THC is also more effective at blocking clumps of protein that can inhibit memory and cognition in Alzheimer's patients, the researchers reported in the journal Molecular Pharmaceutics.
The researchers said their discovery could lead to more effective drug treatment for Alzheimer's, the leading cause of dementia among the elderly. I am counting on that to keep my memories intact.
Possessing marijuana for recreational use is illegal in many parts of the world, including the United States, though some states allow possession for medical purposes. My friend Lee, for example, lives in California. Lee is one of the "dopers" who never allowed work or family to interfere with his smoking enjoyment. It has become a ritual that is the very fabric of his personality. He told me that he recently got a note from his doctor allowing him to legally buy marijuana in a "pot store." California is way ahead of other states. But he says the price is about the same as he used to pay on the street. While the illegality issues may be diminished, the price of marijuana is still prohibitive.
Treating Alzheimer's is one of the major expenses facing our burdened health care system. It also caused immeasurable heartbreak to families. Let's hope that this new research will make marijuana available for preventive treatments of dementia and Alzheimer's at a cost that is accessible to the needy.
Active Component Of Marijuana Has Anti-cancer Effects, Study Suggests
As reported in ScienceDaily, Guillermo Velasco and colleagues, at Complutense University, Spain, have provided evidence that suggests that cannabinoids such as the main active component of marijuana (THC) have anticancer effects on human brain cancer cells.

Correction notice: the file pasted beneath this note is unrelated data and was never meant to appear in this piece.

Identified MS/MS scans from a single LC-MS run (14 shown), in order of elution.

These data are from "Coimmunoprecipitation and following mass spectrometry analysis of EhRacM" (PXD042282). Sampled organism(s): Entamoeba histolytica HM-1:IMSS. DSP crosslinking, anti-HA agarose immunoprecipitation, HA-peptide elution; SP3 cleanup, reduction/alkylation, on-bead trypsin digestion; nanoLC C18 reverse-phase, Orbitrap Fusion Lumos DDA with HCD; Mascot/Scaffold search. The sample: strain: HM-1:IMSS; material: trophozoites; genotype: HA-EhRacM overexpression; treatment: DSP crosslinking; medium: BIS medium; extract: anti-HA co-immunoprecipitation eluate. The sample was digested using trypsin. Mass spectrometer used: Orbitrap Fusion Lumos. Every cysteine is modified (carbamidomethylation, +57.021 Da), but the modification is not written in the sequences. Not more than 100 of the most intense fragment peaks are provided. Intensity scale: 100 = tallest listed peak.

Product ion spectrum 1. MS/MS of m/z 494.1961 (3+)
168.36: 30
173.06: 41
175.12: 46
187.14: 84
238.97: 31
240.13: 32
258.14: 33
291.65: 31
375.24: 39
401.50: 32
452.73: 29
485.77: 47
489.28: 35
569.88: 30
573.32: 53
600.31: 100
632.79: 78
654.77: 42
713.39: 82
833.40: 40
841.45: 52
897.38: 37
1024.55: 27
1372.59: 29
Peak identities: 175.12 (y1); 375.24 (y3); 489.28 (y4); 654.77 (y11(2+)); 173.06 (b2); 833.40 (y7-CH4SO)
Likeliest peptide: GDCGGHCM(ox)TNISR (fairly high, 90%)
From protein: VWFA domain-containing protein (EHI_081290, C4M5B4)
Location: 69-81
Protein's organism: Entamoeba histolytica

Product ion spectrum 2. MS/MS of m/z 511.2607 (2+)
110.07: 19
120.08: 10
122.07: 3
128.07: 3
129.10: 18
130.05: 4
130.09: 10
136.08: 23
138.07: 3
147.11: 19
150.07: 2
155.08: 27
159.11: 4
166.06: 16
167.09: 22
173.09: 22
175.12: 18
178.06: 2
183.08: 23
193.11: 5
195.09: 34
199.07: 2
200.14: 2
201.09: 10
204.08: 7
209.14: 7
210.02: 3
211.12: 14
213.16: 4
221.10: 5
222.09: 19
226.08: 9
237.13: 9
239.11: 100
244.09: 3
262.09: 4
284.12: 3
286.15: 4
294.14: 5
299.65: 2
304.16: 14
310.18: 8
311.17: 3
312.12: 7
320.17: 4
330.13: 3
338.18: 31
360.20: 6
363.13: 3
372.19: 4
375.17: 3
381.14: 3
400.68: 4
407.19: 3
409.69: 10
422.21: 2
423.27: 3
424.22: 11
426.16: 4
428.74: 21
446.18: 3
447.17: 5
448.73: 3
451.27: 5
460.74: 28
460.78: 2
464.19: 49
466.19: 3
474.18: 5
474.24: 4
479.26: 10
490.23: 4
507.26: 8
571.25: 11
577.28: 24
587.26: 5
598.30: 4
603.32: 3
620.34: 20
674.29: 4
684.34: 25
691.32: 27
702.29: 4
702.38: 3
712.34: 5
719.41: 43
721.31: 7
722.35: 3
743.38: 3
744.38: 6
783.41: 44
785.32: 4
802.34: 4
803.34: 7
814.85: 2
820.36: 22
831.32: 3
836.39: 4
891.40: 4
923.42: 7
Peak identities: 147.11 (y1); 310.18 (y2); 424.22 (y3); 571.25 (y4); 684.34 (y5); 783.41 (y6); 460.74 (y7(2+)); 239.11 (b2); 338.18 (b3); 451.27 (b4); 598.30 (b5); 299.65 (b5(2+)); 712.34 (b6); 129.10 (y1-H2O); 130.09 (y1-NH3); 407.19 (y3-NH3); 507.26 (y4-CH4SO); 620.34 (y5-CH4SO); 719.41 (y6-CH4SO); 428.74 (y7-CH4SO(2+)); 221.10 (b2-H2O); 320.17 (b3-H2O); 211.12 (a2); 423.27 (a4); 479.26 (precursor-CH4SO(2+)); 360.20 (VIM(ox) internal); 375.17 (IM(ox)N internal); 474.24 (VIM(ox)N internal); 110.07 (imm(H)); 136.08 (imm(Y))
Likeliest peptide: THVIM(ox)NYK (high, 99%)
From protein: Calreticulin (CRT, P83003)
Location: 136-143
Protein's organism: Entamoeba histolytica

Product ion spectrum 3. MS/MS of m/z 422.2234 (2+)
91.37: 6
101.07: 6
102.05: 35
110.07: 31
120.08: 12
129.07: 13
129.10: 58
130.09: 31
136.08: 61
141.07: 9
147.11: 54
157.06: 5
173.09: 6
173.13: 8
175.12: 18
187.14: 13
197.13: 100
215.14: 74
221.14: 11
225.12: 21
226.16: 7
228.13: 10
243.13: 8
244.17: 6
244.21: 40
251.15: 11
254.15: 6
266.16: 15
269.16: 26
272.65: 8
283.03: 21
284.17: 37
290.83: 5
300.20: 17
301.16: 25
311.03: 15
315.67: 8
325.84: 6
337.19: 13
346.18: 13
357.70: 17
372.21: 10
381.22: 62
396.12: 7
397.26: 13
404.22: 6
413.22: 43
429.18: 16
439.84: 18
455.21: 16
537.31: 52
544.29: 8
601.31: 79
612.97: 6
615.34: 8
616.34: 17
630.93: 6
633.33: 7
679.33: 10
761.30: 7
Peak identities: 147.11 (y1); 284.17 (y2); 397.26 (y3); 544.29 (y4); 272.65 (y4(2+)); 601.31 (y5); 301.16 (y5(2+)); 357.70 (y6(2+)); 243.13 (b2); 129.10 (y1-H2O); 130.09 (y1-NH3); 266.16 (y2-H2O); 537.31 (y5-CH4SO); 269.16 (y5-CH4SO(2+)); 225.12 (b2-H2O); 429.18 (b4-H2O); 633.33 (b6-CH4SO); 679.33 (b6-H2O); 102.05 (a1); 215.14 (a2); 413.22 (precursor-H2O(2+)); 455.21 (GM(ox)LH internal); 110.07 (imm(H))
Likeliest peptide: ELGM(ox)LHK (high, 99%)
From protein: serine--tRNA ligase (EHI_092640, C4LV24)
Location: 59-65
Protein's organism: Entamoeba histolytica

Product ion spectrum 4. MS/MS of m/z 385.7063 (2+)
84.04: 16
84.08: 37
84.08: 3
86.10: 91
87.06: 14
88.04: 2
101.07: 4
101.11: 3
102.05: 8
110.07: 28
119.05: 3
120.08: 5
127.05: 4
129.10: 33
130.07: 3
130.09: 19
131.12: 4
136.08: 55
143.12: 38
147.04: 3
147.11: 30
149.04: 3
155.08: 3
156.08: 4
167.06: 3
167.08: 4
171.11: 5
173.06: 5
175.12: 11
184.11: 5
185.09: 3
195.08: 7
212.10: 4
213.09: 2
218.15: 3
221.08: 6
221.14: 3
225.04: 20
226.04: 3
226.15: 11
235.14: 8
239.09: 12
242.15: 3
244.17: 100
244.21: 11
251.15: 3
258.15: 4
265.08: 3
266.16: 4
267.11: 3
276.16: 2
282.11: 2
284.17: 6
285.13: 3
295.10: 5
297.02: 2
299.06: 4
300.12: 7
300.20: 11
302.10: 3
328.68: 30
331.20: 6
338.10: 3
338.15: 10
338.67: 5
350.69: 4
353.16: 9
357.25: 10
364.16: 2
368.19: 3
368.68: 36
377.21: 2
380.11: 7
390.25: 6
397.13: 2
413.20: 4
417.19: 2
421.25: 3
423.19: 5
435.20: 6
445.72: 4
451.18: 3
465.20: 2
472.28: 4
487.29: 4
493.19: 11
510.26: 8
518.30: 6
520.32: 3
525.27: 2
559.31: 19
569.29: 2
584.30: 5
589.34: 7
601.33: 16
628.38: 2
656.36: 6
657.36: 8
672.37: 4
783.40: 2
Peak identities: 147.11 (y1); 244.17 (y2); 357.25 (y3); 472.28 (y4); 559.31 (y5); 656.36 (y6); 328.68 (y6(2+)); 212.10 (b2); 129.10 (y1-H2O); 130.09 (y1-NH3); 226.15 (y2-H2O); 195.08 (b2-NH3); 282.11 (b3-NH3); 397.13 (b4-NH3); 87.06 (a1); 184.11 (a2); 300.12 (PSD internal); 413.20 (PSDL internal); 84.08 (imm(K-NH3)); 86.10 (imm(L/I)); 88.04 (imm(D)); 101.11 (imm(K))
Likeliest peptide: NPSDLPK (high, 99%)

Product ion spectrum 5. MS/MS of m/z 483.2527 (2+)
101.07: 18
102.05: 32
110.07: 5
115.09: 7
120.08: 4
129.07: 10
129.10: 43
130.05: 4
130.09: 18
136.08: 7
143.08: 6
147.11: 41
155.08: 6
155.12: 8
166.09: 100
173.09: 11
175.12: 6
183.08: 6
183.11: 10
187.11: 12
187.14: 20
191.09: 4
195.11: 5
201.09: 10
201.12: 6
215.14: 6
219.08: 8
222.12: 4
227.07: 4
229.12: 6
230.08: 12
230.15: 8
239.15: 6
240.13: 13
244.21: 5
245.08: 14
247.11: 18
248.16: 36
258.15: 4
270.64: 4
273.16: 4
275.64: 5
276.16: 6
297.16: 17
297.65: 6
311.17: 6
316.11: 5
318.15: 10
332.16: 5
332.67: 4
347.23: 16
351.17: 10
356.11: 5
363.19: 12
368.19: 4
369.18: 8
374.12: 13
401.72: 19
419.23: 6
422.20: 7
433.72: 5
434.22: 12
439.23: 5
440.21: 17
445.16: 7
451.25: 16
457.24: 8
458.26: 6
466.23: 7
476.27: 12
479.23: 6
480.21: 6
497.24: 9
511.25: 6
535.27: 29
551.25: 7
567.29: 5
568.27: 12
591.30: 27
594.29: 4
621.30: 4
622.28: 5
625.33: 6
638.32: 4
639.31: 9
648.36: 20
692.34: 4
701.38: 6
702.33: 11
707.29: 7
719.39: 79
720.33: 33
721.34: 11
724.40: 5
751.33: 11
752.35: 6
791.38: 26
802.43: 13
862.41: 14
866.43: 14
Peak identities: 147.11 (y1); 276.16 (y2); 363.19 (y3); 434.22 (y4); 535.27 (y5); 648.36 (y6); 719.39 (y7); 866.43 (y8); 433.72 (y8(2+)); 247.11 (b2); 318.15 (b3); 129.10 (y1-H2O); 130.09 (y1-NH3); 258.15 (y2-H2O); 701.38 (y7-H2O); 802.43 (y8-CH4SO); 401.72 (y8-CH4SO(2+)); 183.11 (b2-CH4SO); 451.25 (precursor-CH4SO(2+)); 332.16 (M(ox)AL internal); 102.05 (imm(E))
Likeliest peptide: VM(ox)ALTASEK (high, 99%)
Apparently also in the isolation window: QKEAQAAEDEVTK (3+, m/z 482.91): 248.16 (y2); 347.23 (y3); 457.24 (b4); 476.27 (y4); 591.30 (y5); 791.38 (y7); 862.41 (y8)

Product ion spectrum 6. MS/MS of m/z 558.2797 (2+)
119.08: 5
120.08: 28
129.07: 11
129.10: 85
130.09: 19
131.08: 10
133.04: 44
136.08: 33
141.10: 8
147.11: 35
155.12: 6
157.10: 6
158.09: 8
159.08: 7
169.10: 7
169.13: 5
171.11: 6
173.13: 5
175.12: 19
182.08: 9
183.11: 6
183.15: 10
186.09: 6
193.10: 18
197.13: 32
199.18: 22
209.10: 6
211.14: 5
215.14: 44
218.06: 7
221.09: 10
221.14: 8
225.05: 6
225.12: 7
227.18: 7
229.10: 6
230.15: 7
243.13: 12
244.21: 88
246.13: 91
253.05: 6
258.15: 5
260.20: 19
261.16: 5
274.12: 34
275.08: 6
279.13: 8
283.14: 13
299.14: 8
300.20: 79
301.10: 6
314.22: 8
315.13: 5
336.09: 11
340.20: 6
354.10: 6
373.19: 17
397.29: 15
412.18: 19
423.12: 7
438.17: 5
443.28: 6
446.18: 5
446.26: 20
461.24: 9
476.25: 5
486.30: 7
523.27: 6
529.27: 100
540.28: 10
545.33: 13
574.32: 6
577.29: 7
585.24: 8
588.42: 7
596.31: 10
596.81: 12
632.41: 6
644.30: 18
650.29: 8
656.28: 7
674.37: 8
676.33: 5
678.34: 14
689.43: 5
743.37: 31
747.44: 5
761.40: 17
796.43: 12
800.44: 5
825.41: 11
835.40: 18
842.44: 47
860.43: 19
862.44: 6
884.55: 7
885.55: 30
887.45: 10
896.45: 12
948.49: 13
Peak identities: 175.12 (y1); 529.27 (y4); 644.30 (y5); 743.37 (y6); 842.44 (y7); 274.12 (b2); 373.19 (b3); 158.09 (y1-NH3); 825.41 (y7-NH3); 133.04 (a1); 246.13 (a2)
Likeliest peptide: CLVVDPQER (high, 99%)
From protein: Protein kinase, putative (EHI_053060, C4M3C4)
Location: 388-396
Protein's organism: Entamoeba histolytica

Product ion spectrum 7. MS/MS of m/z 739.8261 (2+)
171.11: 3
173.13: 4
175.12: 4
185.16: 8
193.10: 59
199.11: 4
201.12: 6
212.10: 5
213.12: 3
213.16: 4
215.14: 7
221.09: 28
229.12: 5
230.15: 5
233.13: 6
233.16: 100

In the study, THC was found to induce the death of various human brain cancer cell lines and primary cultured human brain cancer cells by a process known as autophagy.
Consistent with the in vitro data, administration of THC to mice with human tumors decreased tumor growth and induced the tumor cells to undergo autophagy. As analysis of tumors from two patients with recurrent glioblastoma multiforme (a highly aggressive brain tumor) receiving intracranial THC administration showed signs of autophagy, the authors suggest that cannabinoid administration may provide a new approach to targeting human cancers.
Cannabinoid action induces autophagy-mediated cell death through stimulation of ER stress in human glioma cells.
Salazar et al. Cannabinoid action induces autophagy-mediated cell death through stimulation of ER stress in human glioma cells. Journal of Clinical Investigation, 2009; DOI: 10.1172/JCI37948
Cannabis chemicals may help fight prostate cancer
By Ben Hirschler
LONDON, Aug. 19, 2009 (Reuters) -- Chemicals in cannabis have been found to stop prostate cancer cells from growing in the laboratory, suggesting that cannabis-based medicines could one day help fight the disease, scientists said Wednesday.
Prostate Cancer Treatment
After working initially with human cancer cell lines, Ines Diaz-Laviada and colleagues from the University of Alcala in Madrid also tested one compound on mice and discovered it produced a significant reduction in tumor growth.
Their research, published in the British Journal of Cancer, underlines the growing interest in the medical use of active chemicals called cannabinoids, which are found in marijuana.
Experts, however, stressed that the research was still exploratory and many more years of testing would be needed to work out how to apply the findings to the treatment of cancer in humans.
"This is interesting research which opens a new avenue to explore potential drug targets but it is at a very early stage," said Lesley Walker, director of cancer information at Cancer Research UK, which owns the journal.
"It absolutely isn't the case that men might be able to fight prostate cancer by smoking cannabis," she added
The cannabinoids tested by the Spanish team are thought to work against prostate cancer because they block a receptor, or molecular doorway, on the surface of tumour cells. This stops them from dividing.